A ship loading terminal near Punta Arenas, the southernmost city of the world (53 ° -10'S, 70 ° -54'W) is described. Strong winds, choppy seas, frequent gales, rain and snow make it difficult to load ships at an offshore berth in this area. Detailed site investigations, including a wind recording program, supplied sufficient information for the analysis of operating conditions. The weather pattern of the entire region, including the predictability of gales, was utilized in the analysis. The results showed that a bulk loading terminal at this location is feasible, provided that the design takes into consideration the specific problems of the site. The final layout shows a terminal that can be approached from several different directions, depending on the direction of the wind. The mooring system-is arranged to allow alternative ways of attaching and casting off mooring lines and executing docking and departing maneuvers.

The berth is supported on piles and contains the minimum of structures, relying on a slewing ship loader to reach the ship in any position, with only limited fore and aft shifting of the vessel for loading the extreme hatches.

Results of wind recording, statistical analysis of wind and wave data, operating criteria and the results of berth availability analysis are included in the paper.


Construction of a terminal capable of loading 3 million tons of coal per year into 60,000 DWT bulk carriers was a basic condition for opening the Pecket mine near the southernmost city of the world, Punta Arenas, Chile (Lat. 53 ° -10' South, Long. 71° -54' West). The only location close enough to the mine to allow economical transportation is on the eastern shore of Otway Sound, a large body of water accessible from both the Pacific and Atlantic Oceans via the Strait of Magellan and the Geronimo Channel (Fig. 1). This area is exposed to prevailing onshore winds that often reach gale force, generating choppy seas and heavy surf. Summer rainstorms and winter snowshowers occur with considerable frequency.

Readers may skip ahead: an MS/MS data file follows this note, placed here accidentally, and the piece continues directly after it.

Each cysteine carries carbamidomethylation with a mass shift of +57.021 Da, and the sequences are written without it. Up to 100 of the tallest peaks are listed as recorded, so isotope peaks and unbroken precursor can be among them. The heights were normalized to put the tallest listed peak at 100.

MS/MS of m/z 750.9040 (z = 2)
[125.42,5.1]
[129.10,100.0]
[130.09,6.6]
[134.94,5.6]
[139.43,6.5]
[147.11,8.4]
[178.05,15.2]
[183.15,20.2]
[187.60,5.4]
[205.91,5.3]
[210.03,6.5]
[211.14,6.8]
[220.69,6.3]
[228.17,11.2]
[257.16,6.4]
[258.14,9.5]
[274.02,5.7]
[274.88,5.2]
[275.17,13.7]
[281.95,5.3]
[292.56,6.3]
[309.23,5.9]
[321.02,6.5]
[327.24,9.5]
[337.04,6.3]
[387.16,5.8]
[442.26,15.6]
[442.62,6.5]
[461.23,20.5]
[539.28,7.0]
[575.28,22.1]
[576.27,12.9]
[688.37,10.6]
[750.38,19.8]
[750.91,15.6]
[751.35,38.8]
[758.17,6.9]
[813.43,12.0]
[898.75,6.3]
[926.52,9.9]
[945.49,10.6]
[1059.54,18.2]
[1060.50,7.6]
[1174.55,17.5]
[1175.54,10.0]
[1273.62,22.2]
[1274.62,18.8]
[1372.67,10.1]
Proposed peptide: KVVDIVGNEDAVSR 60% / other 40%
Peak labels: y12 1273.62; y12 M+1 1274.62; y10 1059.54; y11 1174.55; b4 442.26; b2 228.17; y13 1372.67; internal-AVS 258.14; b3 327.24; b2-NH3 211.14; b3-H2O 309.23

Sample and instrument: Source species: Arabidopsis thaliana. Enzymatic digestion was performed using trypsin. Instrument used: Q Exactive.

Otway Sound (Fig. 2) covers 2,750 square kilometers (800 square nautical miles). The fetch of open water over which waves can be generated by the prevailing westerly winds is approximately 37 kilometers (20 nautical miles).

The weather pattern of the region is dominated by the large Pacific Ocean air masses whose eastward flow is obstructed by the Andes mountain range. Being forced south, these masses burst through the Strait of Magellan area with explosive force. As a rule, gale or near-gale force winds blow for several days, followed by a calmer period before the next gale. During the Southern Hemisphere summer the gales occur with greater frequency than during the winter. The arrival of these strong winds can usually be predicted several days in advance, from simultaneous readings of the atmospheric pressure at two or more meteorological stations located hundreds of miles apart.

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